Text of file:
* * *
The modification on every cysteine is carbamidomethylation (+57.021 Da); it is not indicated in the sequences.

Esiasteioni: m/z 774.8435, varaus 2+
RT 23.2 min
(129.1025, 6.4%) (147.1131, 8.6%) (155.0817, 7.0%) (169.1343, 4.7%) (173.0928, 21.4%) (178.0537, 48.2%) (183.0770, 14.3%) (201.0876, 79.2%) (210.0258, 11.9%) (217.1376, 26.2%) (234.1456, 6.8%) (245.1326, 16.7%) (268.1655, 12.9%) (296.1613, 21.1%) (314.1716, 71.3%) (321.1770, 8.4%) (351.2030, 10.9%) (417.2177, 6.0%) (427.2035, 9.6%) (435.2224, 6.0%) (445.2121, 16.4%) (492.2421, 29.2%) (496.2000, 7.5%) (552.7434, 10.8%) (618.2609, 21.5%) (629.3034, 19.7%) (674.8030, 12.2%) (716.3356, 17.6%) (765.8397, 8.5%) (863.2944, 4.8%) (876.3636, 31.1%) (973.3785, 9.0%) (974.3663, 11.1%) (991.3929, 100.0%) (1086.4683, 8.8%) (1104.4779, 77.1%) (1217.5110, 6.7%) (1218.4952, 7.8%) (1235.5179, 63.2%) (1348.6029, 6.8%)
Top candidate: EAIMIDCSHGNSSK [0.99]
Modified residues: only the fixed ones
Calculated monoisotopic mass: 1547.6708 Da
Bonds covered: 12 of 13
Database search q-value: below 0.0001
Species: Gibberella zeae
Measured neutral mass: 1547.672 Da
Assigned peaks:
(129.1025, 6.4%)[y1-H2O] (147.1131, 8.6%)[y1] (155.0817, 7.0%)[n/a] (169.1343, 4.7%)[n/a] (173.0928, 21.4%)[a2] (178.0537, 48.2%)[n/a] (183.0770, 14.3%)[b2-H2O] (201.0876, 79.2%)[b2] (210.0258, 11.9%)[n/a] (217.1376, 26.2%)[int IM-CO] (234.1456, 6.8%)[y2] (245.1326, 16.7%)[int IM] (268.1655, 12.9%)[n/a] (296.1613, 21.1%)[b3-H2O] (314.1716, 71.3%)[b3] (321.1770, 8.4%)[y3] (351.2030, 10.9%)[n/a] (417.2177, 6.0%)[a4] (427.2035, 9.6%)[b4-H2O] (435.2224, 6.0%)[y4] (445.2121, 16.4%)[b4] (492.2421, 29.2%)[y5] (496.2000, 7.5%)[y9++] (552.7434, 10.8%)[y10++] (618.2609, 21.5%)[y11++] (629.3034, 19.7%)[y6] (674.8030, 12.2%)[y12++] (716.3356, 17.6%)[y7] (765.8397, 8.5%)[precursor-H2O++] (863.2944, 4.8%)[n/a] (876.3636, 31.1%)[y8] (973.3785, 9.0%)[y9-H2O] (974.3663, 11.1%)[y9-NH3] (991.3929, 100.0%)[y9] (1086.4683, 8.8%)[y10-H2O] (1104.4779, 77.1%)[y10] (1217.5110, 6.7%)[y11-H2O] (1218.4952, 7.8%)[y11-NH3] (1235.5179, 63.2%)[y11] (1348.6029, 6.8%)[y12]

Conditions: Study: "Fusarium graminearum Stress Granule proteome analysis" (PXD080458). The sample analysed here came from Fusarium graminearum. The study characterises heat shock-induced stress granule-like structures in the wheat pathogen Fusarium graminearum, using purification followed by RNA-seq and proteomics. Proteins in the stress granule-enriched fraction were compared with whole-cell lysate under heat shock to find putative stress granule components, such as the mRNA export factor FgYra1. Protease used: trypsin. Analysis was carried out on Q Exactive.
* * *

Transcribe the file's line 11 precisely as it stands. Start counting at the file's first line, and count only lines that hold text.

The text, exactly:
Measured neutral mass: 1547.672 Da